Online OpenStreetMap Compass Application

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OpenStreetMap Projection

When features on the curved surface of the Earth are represented on a flat surface, their shape or size will always be subject to distortion in one way or another. Methods for representing these features on paper are known as map projections.

OpenStreetMap use a Pseudo-Mercator projection for its map images. The Mercator map was developed in 1569 by Gerardus Mercator as a navigation tool based on a rectangular grid with parallel lines of latitude and longitude. The Mercator map was designed as an aid to navigators since straight lines on the Mercator projection are loxodromes or rhumb lines - representing lines of constant compass bearing - perfect for 'true' direction.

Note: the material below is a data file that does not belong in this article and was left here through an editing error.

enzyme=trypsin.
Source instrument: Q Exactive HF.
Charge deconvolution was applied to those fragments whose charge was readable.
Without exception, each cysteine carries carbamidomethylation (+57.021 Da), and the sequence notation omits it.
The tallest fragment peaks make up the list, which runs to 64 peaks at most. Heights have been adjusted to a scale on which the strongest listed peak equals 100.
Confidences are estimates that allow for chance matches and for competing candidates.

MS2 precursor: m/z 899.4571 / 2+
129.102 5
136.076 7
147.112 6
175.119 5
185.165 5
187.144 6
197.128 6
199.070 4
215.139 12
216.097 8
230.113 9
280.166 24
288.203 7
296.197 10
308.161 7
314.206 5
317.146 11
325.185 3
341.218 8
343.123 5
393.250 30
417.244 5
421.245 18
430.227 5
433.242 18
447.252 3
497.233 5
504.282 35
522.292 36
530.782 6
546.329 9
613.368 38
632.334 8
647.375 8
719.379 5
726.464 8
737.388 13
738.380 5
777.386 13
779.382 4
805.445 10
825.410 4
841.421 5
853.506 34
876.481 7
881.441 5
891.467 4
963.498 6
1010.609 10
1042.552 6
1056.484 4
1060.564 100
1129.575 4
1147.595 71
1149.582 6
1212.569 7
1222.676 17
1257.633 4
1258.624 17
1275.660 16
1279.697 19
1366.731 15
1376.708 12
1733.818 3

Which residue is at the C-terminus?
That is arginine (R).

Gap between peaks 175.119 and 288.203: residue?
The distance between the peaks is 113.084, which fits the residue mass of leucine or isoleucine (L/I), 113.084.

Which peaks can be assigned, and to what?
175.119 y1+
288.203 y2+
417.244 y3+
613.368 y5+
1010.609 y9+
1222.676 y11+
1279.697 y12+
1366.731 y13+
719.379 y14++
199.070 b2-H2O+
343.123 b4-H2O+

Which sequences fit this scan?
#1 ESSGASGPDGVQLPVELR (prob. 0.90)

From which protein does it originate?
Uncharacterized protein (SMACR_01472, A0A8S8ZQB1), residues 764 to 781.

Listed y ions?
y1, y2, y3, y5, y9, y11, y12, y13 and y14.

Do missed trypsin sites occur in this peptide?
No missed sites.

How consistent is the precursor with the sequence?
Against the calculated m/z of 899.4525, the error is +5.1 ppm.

The Mercator projection exaggerates the size of areas far from the equator. For example, Greenland is presented as having roughly as much land area as Africa, when in fact Africa's area is approximately 14 times greater than Greenland. OpenStreetMap cannot show the poles as the Mercator projects them at infinity. Instead it cuts off coverage at 85° north and south. Direct measurements of distances on OpenStreetMap will be approximate, except on the Equator, and the aspect ratios on the rendered map for true squares measured on the surface on Earth will slightly change with latitude.

True North on OpenStreetMap is not shown, but for a normal Spherical Mercator projection, grid north and true north will coincide and it will follow any vertical line (or meridian) to the top of the map.